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SELECTBIO Conferences The Space Summit 2021

Yupeng Chen's Biography

Yupeng Chen, Associate Professor, University of Connecticut

Professor Yupeng Chen is an Associate Professor in the Department of Biomedical Engineering at the University of Connecticut. He received his M.Sc. and Ph.D. in biomedical engineering and chemistry at Brown University. Prof. Chen has a long-term interest in designing and developing DNA-inspired Janus base nanomaterials for biomedical applications. His work has published as a series of high-impact papers, and US patents which have been successfully licensed to industry. Prof. Chen serves as the principal investigator of many competitive research grants from NIH, NSF and DOD. He is an awardee of the Grand Prize (top one among 545 worldwide candidates) of New Investigator Recognition Award in Orthopaedic Research Society, and the Faculty Early Career Development (CAREER) award from National Science Foundation (one of the most prestige awards for young faculty). Most recently, Dr. Chen’s tissue engineering technology was selected to be used on the International Space Station to overcome the impact of microgravity in space.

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Injectable Nano-Matrix for Cartilage Tissue Chips

Friday, 1 October 2021 at 14:30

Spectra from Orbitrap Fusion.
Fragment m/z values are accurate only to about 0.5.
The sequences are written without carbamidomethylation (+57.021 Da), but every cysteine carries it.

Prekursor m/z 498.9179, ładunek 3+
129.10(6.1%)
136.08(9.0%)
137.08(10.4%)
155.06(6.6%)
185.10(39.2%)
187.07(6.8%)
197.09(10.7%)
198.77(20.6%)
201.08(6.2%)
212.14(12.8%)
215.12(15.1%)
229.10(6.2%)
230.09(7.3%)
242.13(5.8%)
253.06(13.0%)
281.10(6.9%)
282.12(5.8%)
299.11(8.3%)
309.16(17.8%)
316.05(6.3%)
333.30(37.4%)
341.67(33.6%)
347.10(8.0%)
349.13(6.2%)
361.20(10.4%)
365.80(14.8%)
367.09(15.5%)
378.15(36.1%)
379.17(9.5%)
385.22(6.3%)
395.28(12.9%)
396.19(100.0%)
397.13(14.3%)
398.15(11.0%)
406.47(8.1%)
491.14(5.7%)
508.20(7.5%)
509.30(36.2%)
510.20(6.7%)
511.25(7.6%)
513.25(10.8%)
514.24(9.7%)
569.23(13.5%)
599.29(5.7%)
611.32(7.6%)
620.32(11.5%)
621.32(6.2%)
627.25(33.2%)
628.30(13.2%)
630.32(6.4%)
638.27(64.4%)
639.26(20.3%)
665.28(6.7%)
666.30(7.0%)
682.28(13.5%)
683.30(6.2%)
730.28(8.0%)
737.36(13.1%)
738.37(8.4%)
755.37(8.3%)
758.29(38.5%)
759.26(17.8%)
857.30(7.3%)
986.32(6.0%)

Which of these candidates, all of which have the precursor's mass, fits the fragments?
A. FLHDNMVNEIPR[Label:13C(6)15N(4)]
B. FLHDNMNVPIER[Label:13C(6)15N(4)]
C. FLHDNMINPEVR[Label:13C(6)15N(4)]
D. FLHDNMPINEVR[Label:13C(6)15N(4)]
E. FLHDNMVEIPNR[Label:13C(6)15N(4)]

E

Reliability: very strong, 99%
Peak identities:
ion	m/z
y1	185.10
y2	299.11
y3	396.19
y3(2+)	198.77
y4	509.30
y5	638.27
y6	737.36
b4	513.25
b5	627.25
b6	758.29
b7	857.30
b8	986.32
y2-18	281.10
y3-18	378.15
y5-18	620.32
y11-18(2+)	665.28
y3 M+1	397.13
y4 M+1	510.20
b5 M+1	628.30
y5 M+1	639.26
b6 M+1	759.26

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Absence of biomechanical loading in microgravity can result in articular cartilage degeneration. Once damaged, cartilage has very limited self-regeneration. Therefore, many biomaterial scaffolds have been developed for cartilage tissue engineering. Conventional solid scaffolds are not injectable so they have limitations for applications in “difficult-to-reach” locations, such as microchannels of tissue chips or deep-tissue damage; hydrogels are semisolid materials so they don’t have solid surface for cell anchorage which could be a limitation in space. To overcome this challenge, we have developed a family of self-assembled scaffolds, named Nano-Matrices (NMs). NMs are formed by the self-assembly between Janus base nanotubes (JBNTs, non-covalent nanotubes mimicking DNA base pairs) and extracellular matrix proteins (such as matrilin, a cartilage specific protein). We have also found that the NM presented synergistic functions from JBNTs and matrilin, which can create a micro-environment selectively promoting chondro-lineage cell growth and differentiation. Moreover, NMs, as a solid scaffold, have excellent injectability that can be applied in the microchannels of tissue chips to improve cartilage cells anchorage and functions. Therefore, the NM may be a suitable tissue engineering scaffold for cartilage tissue chips on Earth and in space.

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